APOBEC3 proteins are important antiviral restriction factors involved in the innate immune response. They protect the organism from retroviral infection by mutating the viral genome. However, their ability to hypermutate the viral DNA comes at the risk of potentially damaging our own genetic material. The activity of such hypermutators is therefore tightly regulated and their levels in close proximity to our DNA are kept as low as possible. Dysregulation of several APOBEC3 proteins has been correlated with mutational footprints in cancer. “We aim to identify and characterize the factors that regulate the activity and stability of cancer-associated APOBEC3 proteins and by that protect the host cell from unwanted mutagenesis”, explains Valentina Budroni, who is pursuing her PhD in the lab of Gijs Versteeg. Valentina studied at the University of Vienna and in Milan (Italy) before returning to Austria for her PhD.
Coiled-Coil Domain-Containing Protein 174 (CCDC174) is an uncharacterized protein, involved in several nuclear RNA metabolic pathways, ranging from RNA splicing to RNA degradation. How it mediates these functions remains enigmatic. "In my project, I aim to determine the structure of CCDC174 to find out more about its interaction partners and functions", says Toni Manolova. She will use biochemical, structural, and cell biological approaches to obtain a high-resolution picture of CCDC174 and its binding partners and investigate its biological roles. Originally from Bulgaria, Toni studied biochemistry in Bremen and Tübingen (Germany). She first joined the lab of Sebastian Falk as a master's student before becoming a PhD candidate in October 2021.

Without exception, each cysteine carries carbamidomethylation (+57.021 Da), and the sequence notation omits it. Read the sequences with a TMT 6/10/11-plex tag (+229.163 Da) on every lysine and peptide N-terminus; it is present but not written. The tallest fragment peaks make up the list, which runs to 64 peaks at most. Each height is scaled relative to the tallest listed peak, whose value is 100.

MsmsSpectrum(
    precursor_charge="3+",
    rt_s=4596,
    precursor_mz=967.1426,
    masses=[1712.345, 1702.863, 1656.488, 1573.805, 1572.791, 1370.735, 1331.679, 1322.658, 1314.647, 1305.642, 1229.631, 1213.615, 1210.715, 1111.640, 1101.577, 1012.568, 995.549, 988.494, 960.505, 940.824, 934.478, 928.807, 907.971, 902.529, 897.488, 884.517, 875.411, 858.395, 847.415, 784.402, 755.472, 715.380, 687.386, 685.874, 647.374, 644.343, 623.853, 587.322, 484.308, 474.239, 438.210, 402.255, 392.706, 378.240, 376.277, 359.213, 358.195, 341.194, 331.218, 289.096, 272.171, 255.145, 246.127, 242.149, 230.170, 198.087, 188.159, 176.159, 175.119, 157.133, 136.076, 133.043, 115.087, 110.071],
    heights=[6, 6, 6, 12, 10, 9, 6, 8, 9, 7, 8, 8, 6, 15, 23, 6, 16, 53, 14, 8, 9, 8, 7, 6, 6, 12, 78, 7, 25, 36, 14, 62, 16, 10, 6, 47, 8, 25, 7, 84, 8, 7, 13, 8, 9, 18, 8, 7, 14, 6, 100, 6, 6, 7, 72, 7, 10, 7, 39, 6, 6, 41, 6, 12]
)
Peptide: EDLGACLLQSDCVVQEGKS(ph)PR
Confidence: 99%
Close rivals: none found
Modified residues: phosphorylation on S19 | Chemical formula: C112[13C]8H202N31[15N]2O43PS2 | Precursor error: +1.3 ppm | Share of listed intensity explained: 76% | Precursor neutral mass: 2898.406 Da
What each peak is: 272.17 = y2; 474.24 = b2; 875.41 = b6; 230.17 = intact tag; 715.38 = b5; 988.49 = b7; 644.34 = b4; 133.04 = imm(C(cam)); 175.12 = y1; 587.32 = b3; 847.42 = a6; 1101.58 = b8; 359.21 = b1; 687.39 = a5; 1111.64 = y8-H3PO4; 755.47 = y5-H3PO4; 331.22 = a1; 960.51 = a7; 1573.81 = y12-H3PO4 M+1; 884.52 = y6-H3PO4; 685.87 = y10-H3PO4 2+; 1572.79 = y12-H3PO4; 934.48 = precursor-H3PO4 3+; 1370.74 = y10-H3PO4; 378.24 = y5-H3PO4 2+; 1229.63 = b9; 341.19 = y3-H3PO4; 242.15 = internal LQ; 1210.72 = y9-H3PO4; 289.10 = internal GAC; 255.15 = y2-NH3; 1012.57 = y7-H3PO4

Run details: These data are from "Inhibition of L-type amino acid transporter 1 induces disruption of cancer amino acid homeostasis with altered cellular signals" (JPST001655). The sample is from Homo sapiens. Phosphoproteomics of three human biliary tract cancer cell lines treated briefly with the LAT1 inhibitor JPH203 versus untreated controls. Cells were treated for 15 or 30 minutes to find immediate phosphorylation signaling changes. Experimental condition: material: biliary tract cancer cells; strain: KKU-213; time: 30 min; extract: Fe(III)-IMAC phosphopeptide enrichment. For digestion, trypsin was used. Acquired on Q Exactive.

Many animals have regenerative abilities that are lost with age. The marine bristleworm Platynereis dumerilii, for example, can regrow its tail after amputation. However, it quickly loses this ability as it matures and prepares for reproduction. “In my project, I aim to elucidate the molecular basis of this switch in order to understand how animals lose their regenerative abilities as they age”, says Alexander Stockinger. To this end, he will use a combination of single cell RNA sequencing and imaging techniques to analyze how hormones change the cellular landscape during regeneration and after the animals mature. Alexander studied Biology in Salzburg (Austria) and was a Master’s student in the lab of Florian Raible. He continues his work in the lab as a PhD student of the Vienna BioCenter PhD program.
Transposable elements (TEs) are parasitic DNA sequences that can catalyze their own movement within the host genome. An important pathway that inhibits transposon activity relies on piRNAs, a type of small non-coding RNA. “We know a lot about the mechanics of how piRNAs silence transposons, but we lack knowledge about their kinetics”, explains Alexander Tsarev. In his project, Alexander will use the SLAMseq technology developed by the Ameres lab to quantify the rates by which piRNAs are transcribed, matured and turned over. Alexander studied biochemistry in St. Petersburg (Russia) and bioinformatics and computational chemistry in Halle an der Saale (Germany). He is now a joint PhD student in the labs of Stefan Ameres and Julius Brennecke (IMBA).